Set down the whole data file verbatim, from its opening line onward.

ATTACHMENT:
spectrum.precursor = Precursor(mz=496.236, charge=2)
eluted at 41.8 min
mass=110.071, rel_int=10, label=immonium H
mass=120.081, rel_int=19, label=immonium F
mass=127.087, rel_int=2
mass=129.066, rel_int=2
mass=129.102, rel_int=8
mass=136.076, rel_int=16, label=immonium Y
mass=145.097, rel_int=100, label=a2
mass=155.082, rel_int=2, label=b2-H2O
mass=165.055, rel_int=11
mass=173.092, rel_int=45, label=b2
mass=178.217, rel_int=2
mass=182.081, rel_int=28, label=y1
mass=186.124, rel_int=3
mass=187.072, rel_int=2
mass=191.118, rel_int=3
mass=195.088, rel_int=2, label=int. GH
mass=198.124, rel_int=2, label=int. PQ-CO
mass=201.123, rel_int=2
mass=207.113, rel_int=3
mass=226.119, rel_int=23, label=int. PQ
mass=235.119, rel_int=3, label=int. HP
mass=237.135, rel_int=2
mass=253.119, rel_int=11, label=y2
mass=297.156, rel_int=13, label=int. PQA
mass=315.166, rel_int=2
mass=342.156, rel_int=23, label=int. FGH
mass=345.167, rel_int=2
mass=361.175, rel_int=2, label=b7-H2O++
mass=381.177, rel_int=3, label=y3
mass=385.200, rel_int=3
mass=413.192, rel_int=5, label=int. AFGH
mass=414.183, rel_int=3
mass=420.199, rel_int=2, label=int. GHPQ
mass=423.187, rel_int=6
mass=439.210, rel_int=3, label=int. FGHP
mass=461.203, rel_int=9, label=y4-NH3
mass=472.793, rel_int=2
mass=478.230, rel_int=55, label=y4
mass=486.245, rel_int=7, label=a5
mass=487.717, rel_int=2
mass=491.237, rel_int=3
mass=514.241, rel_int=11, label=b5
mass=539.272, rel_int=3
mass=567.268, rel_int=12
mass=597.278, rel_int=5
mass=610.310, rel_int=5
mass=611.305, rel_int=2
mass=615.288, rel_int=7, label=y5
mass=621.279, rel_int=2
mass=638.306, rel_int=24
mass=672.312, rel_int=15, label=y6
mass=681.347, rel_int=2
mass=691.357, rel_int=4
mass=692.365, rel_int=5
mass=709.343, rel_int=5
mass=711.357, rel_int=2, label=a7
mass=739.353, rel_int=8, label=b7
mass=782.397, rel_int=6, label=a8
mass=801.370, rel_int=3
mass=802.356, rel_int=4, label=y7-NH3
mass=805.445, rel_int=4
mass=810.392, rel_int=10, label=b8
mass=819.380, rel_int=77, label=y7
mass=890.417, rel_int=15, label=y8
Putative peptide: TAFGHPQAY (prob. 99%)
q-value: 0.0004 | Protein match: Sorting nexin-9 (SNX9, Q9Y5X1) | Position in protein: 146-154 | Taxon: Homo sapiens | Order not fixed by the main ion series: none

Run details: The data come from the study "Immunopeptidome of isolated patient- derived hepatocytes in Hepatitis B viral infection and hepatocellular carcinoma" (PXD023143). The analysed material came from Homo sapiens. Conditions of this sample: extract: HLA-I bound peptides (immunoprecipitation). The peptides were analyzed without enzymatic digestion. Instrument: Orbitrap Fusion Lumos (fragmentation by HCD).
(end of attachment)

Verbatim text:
spectrum.precursor = Precursor(mz=496.236, charge=2)
eluted at 41.8 min
mass=110.071, rel_int=10, label=immonium H
mass=120.081, rel_int=19, label=immonium F
mass=127.087, rel_int=2
mass=129.066, rel_int=2
mass=129.102, rel_int=8
mass=136.076, rel_int=16, label=immonium Y
mass=145.097, rel_int=100, label=a2
mass=155.082, rel_int=2, label=b2-H2O
mass=165.055, rel_int=11
mass=173.092, rel_int=45, label=b2
mass=178.217, rel_int=2
mass=182.081, rel_int=28, label=y1
mass=186.124, rel_int=3
mass=187.072, rel_int=2
mass=191.118, rel_int=3
mass=195.088, rel_int=2, label=int. GH
mass=198.124, rel_int=2, label=int. PQ-CO
mass=201.123, rel_int=2
mass=207.113, rel_int=3
mass=226.119, rel_int=23, label=int. PQ
mass=235.119, rel_int=3, label=int. HP
mass=237.135, rel_int=2
mass=253.119, rel_int=11, label=y2
mass=297.156, rel_int=13, label=int. PQA
mass=315.166, rel_int=2
mass=342.156, rel_int=23, label=int. FGH
mass=345.167, rel_int=2
mass=361.175, rel_int=2, label=b7-H2O++
mass=381.177, rel_int=3, label=y3
mass=385.200, rel_int=3
mass=413.192, rel_int=5, label=int. AFGH
mass=414.183, rel_int=3
mass=420.199, rel_int=2, label=int. GHPQ
mass=423.187, rel_int=6
mass=439.210, rel_int=3, label=int. FGHP
mass=461.203, rel_int=9, label=y4-NH3
mass=472.793, rel_int=2
mass=478.230, rel_int=55, label=y4
mass=486.245, rel_int=7, label=a5
mass=487.717, rel_int=2
mass=491.237, rel_int=3
mass=514.241, rel_int=11, label=b5
mass=539.272, rel_int=3
mass=567.268, rel_int=12
mass=597.278, rel_int=5
mass=610.310, rel_int=5
mass=611.305, rel_int=2
mass=615.288, rel_int=7, label=y5
mass=621.279, rel_int=2
mass=638.306, rel_int=24
mass=672.312, rel_int=15, label=y6
mass=681.347, rel_int=2
mass=691.357, rel_int=4
mass=692.365, rel_int=5
mass=709.343, rel_int=5
mass=711.357, rel_int=2, label=a7
mass=739.353, rel_int=8, label=b7
mass=782.397, rel_int=6, label=a8
mass=801.370, rel_int=3
mass=802.356, rel_int=4, label=y7-NH3
mass=805.445, rel_int=4
mass=810.392, rel_int=10, label=b8
mass=819.380, rel_int=77, label=y7
mass=890.417, rel_int=15, label=y8
Putative peptide: TAFGHPQAY (prob. 99%)
q-value: 0.0004 | Protein match: Sorting nexin-9 (SNX9, Q9Y5X1) | Position in protein: 146-154 | Taxon: Homo sapiens | Order not fixed by the main ion series: none

Run details: The data come from the study "Immunopeptidome of isolated patient- derived hepatocytes in Hepatitis B viral infection and hepatocellular carcinoma" (PXD023143). The analysed material came from Homo sapiens. Conditions of this sample: extract: HLA-I bound peptides (immunoprecipitation). The peptides were analyzed without enzymatic digestion. Instrument: Orbitrap Fusion Lumos (fragmentation by HCD).